The “no” camp took 137 votes, seven deputies abstained and two did not show for the ballot.

We move on to the Senate, or upper house, and let’s see what happens there.

Post-impeachment will be uncharted waters for Brazil. In other words, Latin America does not have a history of replacing leaders by impeachment. Instead, they get overthrown by the military or escape at midnight to avoid justice.

The street in Brazil is generally supportive of the impeachment vote in the House. However, the morning after will be a bit like the hangover, as reported by the New York Times:

As the outcome of the vote became clear, deputies in the lower house of Congress hooted, pumped their fists and hoisted onto their shoulders the man who had cast the pivotal vote.

One lawmaker, wearing a flag as a cape, fired a gun that shot confetti.

The unrestrained merriment was mirrored on the streets of cities across Brazil, where thousands of people celebrated what they hope will be the ouster of Ms. Rousseff on charges that she illegally used money from state-owned banks to hide a catastrophic budget deficit and bolster her chances of re-election.

But on Monday, Brazilians awoke to the sobering reality that the political and economic turmoil that has consumed their country, Latin America’s largest, for the past two years is far from over.

Inflation is running at 10 percent, unemployment is at a seven-year high and the economy is expected to contract by as much as 3.8 percent for a second year in a row.

A Zika epidemic is coursing through the northeast, and a cash-strapped local government in Rio de Janeiro is racing to prepare for the Summer Olympics. If the impeachment process moves forward as many experts predict, Brazilian televisions this August are likely to feature a split-screen spectacle of sporting events and their president on trial.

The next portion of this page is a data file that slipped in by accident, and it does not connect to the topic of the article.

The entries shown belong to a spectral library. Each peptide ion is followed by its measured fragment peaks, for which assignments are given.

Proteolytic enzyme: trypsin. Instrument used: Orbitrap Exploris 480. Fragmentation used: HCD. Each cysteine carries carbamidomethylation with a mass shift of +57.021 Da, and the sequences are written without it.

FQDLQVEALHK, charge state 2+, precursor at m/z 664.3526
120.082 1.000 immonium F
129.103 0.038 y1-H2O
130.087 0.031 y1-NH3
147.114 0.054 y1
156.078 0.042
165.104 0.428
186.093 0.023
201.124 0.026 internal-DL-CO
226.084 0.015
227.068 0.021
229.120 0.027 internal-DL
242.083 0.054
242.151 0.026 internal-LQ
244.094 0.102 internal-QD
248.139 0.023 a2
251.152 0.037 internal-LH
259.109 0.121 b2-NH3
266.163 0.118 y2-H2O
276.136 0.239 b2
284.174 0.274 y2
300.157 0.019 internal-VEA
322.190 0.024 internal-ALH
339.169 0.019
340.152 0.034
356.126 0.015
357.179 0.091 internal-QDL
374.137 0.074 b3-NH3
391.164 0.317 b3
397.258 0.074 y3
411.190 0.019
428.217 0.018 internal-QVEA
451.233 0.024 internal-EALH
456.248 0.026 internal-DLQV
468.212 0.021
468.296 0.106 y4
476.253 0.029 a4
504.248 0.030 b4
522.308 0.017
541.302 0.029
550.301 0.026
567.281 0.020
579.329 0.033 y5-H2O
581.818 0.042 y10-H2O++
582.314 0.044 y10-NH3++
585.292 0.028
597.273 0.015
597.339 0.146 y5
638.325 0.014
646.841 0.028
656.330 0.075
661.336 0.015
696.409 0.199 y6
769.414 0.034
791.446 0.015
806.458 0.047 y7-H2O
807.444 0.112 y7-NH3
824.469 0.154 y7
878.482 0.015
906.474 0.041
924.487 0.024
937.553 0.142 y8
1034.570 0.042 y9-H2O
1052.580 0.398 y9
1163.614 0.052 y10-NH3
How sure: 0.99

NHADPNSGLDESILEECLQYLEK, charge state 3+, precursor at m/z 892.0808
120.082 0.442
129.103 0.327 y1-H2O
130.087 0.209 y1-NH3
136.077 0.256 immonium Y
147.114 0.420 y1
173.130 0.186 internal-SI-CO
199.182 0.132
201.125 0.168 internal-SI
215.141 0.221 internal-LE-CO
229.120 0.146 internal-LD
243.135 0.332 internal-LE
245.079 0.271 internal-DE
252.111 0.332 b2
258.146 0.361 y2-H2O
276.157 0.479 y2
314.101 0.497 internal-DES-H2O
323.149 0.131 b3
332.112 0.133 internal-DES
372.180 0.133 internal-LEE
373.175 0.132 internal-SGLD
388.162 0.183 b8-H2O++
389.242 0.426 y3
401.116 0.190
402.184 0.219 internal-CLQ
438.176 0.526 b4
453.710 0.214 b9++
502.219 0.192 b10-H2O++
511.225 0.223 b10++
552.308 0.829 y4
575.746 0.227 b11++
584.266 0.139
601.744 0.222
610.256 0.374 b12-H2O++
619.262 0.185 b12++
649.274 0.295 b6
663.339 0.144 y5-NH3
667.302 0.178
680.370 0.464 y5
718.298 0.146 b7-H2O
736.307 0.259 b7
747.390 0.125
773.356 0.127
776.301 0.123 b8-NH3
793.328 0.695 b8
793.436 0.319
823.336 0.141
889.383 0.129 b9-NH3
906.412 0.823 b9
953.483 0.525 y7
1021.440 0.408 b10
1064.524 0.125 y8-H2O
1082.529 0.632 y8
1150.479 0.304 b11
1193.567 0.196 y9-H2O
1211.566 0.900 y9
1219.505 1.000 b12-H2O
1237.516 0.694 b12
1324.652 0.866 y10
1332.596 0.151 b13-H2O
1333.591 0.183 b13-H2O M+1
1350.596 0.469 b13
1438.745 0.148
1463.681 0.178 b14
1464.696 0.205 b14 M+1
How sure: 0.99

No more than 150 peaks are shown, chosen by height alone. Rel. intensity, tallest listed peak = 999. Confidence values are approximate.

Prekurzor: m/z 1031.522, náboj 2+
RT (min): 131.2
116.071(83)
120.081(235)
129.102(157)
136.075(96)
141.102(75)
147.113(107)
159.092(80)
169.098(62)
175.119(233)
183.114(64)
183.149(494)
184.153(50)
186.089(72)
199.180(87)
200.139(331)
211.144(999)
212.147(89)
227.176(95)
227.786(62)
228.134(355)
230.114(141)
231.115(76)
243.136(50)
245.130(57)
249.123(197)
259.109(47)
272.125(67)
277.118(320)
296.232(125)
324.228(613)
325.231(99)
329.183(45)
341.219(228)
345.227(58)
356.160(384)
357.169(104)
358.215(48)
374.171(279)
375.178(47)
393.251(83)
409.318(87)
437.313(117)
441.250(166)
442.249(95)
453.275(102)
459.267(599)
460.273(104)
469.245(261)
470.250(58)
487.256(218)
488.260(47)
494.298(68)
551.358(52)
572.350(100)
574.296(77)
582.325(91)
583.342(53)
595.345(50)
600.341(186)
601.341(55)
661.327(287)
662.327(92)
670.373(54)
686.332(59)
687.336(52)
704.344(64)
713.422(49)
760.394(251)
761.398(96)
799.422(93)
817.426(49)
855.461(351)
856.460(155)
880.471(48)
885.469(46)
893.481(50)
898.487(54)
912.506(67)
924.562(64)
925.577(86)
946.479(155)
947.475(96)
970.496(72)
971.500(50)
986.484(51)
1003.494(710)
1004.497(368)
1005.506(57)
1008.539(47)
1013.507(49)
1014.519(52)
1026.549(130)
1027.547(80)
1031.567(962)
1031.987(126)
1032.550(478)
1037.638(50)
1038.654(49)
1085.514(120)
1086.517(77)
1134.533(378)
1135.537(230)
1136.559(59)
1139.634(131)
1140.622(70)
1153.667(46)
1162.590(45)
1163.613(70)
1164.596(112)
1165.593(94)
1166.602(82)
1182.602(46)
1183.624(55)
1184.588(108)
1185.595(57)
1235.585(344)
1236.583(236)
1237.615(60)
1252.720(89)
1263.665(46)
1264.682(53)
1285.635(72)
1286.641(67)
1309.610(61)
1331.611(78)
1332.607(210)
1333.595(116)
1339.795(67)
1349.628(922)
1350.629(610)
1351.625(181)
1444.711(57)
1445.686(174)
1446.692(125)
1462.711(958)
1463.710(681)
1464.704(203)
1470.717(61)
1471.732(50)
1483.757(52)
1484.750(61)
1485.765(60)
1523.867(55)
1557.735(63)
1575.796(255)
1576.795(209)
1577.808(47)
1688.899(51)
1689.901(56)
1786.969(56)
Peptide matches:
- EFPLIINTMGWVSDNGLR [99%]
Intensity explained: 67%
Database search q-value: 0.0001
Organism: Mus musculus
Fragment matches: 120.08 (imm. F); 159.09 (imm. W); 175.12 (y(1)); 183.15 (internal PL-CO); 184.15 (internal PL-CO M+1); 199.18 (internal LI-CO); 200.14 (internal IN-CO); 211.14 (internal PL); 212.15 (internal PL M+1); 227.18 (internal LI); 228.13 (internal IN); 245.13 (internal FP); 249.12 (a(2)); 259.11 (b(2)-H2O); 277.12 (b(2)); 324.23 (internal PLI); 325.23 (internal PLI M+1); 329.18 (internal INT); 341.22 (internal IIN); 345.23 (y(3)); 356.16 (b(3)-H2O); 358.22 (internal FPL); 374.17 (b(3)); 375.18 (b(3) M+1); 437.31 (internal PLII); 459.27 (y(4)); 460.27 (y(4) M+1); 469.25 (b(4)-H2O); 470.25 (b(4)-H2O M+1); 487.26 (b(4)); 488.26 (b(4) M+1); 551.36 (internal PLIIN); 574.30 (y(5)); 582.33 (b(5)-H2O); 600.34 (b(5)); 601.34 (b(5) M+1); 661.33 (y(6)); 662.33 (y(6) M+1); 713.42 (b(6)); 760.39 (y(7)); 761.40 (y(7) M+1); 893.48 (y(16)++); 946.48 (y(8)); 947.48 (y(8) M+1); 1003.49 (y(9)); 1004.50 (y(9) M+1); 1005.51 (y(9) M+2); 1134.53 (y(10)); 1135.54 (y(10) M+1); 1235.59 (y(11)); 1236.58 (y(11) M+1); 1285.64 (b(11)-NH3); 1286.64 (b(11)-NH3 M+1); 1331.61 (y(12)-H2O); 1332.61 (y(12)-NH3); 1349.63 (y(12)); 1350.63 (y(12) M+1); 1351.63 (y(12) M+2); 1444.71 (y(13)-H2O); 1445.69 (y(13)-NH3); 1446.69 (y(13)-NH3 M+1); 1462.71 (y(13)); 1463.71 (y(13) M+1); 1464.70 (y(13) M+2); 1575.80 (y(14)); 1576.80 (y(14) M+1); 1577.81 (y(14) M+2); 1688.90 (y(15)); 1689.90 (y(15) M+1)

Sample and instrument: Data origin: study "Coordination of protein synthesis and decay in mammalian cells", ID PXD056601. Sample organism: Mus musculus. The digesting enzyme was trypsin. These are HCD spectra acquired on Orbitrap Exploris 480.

“We may be witnessing the end of Dilma but not the end of the Brazilian crisis,” Sylvio Costa, the founder of Congresso em Foco, an anticorruption watchdog group.

And the political paralysis that has hobbled the government is not likely to ease anytime soon. Ms. Rousseff will have to step down temporarily next month if the Senate votes by a simple majority to take on her impeachment trial, an outcome that many analysts say is all but assured.

So let me give you the quick story: a corrupt president is about to be replaced by an unpopular VP in a country where the economic train has jumped off the tracks!

Am I the only one who sees a few problems down the road?

In the interest of full disclosure, let me point out that I am not a supporter of the left in Brazil. They’ve screwed up the country so badly that it is really sad.

At the same time, this is a huge test for Brazil’s institutions. A peaceful transition will set an example in Brazil and for many other countries following the news, from Ecuador to Venezuela. A military intervention, specially if chaos breaks out, will also send a signal that this is the same Latin America that we all grew up reading about.

Let’s hope for the best but this is not going to be pretty.   

P.S. You can listen to my show (Canto Talk) and follow me on Twitter.    We spoke about Brazil on Tuesday’s show:

 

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Written by scantojr

April 20, 2016 at 6:08 am

Posted in US-Brazil issues